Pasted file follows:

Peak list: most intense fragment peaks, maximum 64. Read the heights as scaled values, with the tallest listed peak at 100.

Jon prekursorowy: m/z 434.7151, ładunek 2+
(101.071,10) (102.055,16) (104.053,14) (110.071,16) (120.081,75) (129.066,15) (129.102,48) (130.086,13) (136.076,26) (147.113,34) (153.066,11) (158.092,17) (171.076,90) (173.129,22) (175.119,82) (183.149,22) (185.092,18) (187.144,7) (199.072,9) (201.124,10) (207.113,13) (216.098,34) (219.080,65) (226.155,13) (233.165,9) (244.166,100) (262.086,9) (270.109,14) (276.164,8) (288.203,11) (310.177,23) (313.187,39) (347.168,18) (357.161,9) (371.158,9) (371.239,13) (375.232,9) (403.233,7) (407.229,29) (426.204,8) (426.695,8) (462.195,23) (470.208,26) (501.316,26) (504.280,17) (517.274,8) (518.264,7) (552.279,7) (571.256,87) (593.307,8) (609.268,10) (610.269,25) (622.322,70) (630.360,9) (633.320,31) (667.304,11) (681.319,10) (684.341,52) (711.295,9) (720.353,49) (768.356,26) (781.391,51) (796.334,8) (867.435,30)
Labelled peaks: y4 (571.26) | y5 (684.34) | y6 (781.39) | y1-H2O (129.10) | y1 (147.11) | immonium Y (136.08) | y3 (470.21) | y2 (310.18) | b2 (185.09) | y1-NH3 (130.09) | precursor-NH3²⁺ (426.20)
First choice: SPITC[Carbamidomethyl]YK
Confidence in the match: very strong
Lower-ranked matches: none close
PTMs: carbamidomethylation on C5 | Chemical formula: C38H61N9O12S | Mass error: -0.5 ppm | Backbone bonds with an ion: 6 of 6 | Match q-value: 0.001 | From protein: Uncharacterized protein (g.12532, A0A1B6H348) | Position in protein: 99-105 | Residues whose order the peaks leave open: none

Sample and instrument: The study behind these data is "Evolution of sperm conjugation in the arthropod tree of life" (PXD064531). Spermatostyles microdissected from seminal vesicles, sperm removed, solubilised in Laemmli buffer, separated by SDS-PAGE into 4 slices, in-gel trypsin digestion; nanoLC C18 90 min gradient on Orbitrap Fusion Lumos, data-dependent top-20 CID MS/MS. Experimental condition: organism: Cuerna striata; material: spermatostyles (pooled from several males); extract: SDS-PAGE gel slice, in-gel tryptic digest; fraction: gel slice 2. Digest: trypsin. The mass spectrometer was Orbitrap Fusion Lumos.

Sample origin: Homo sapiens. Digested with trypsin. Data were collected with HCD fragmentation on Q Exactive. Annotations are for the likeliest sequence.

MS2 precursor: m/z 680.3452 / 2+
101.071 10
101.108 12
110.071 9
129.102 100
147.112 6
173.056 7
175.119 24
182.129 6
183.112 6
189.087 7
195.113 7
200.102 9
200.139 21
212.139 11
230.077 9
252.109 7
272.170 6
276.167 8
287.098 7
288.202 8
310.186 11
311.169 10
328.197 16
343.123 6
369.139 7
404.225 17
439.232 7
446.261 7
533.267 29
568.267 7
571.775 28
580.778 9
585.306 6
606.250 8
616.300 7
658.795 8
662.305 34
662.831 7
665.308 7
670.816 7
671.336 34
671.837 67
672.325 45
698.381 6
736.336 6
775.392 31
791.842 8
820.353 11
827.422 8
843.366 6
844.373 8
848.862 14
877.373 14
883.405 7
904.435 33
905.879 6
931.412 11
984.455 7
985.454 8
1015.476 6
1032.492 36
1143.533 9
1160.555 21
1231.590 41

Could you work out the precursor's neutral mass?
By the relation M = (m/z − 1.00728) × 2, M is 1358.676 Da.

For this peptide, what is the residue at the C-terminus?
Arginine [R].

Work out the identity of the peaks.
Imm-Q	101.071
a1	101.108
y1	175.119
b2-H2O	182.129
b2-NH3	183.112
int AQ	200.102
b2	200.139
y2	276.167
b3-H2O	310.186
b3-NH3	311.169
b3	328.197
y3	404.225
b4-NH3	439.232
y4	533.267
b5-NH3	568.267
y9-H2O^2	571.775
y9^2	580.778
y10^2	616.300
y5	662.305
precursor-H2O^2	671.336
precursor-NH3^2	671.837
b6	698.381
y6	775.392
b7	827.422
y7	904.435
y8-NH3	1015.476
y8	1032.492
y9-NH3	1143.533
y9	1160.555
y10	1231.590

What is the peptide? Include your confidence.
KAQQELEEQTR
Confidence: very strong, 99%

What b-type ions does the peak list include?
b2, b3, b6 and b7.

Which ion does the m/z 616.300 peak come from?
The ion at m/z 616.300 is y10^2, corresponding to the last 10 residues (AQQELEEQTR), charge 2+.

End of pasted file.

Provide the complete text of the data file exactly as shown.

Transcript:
Peak list: most intense fragment peaks, maximum 64. Read the heights as scaled values, with the tallest listed peak at 100.

Jon prekursorowy: m/z 434.7151, ładunek 2+
(101.071,10) (102.055,16) (104.053,14) (110.071,16) (120.081,75) (129.066,15) (129.102,48) (130.086,13) (136.076,26) (147.113,34) (153.066,11) (158.092,17) (171.076,90) (173.129,22) (175.119,82) (183.149,22) (185.092,18) (187.144,7) (199.072,9) (201.124,10) (207.113,13) (216.098,34) (219.080,65) (226.155,13) (233.165,9) (244.166,100) (262.086,9) (270.109,14) (276.164,8) (288.203,11) (310.177,23) (313.187,39) (347.168,18) (357.161,9) (371.158,9) (371.239,13) (375.232,9) (403.233,7) (407.229,29) (426.204,8) (426.695,8) (462.195,23) (470.208,26) (501.316,26) (504.280,17) (517.274,8) (518.264,7) (552.279,7) (571.256,87) (593.307,8) (609.268,10) (610.269,25) (622.322,70) (630.360,9) (633.320,31) (667.304,11) (681.319,10) (684.341,52) (711.295,9) (720.353,49) (768.356,26) (781.391,51) (796.334,8) (867.435,30)
Labelled peaks: y4 (571.26) | y5 (684.34) | y6 (781.39) | y1-H2O (129.10) | y1 (147.11) | immonium Y (136.08) | y3 (470.21) | y2 (310.18) | b2 (185.09) | y1-NH3 (130.09) | precursor-NH3²⁺ (426.20)
First choice: SPITC[Carbamidomethyl]YK
Confidence in the match: very strong
Lower-ranked matches: none close
PTMs: carbamidomethylation on C5 | Chemical formula: C38H61N9O12S | Mass error: -0.5 ppm | Backbone bonds with an ion: 6 of 6 | Match q-value: 0.001 | From protein: Uncharacterized protein (g.12532, A0A1B6H348) | Position in protein: 99-105 | Residues whose order the peaks leave open: none

Sample and instrument: The study behind these data is "Evolution of sperm conjugation in the arthropod tree of life" (PXD064531). Spermatostyles microdissected from seminal vesicles, sperm removed, solubilised in Laemmli buffer, separated by SDS-PAGE into 4 slices, in-gel trypsin digestion; nanoLC C18 90 min gradient on Orbitrap Fusion Lumos, data-dependent top-20 CID MS/MS. Experimental condition: organism: Cuerna striata; material: spermatostyles (pooled from several males); extract: SDS-PAGE gel slice, in-gel tryptic digest; fraction: gel slice 2. Digest: trypsin. The mass spectrometer was Orbitrap Fusion Lumos.

Sample origin: Homo sapiens. Digested with trypsin. Data were collected with HCD fragmentation on Q Exactive. Annotations are for the likeliest sequence.

MS2 precursor: m/z 680.3452 / 2+
101.071 10
101.108 12
110.071 9
129.102 100
147.112 6
173.056 7
175.119 24
182.129 6
183.112 6
189.087 7
195.113 7
200.102 9
200.139 21
212.139 11
230.077 9
252.109 7
272.170 6
276.167 8
287.098 7
288.202 8
310.186 11
311.169 10
328.197 16
343.123 6
369.139 7
404.225 17
439.232 7
446.261 7
533.267 29
568.267 7
571.775 28
580.778 9
585.306 6
606.250 8
616.300 7
658.795 8
662.305 34
662.831 7
665.308 7
670.816 7
671.336 34
671.837 67
672.325 45
698.381 6
736.336 6
775.392 31
791.842 8
820.353 11
827.422 8
843.366 6
844.373 8
848.862 14
877.373 14
883.405 7
904.435 33
905.879 6
931.412 11
984.455 7
985.454 8
1015.476 6
1032.492 36
1143.533 9
1160.555 21
1231.590 41

Could you work out the precursor's neutral mass?
By the relation M = (m/z − 1.00728) × 2, M is 1358.676 Da.

For this peptide, what is the residue at the C-terminus?
Arginine [R].

Work out the identity of the peaks.
Imm-Q	101.071
a1	101.108
y1	175.119
b2-H2O	182.129
b2-NH3	183.112
int AQ	200.102
b2	200.139
y2	276.167
b3-H2O	310.186
b3-NH3	311.169
b3	328.197
y3	404.225
b4-NH3	439.232
y4	533.267
b5-NH3	568.267
y9-H2O^2	571.775
y9^2	580.778
y10^2	616.300
y5	662.305
precursor-H2O^2	671.336
precursor-NH3^2	671.837
b6	698.381
y6	775.392
b7	827.422
y7	904.435
y8-NH3	1015.476
y8	1032.492
y9-NH3	1143.533
y9	1160.555
y10	1231.590

What is the peptide? Include your confidence.
KAQQELEEQTR
Confidence: very strong, 99%

What b-type ions does the peak list include?
b2, b3, b6 and b7.

Which ion does the m/z 616.300 peak come from?
The ion at m/z 616.300 is y10^2, corresponding to the last 10 residues (AQQELEEQTR), charge 2+.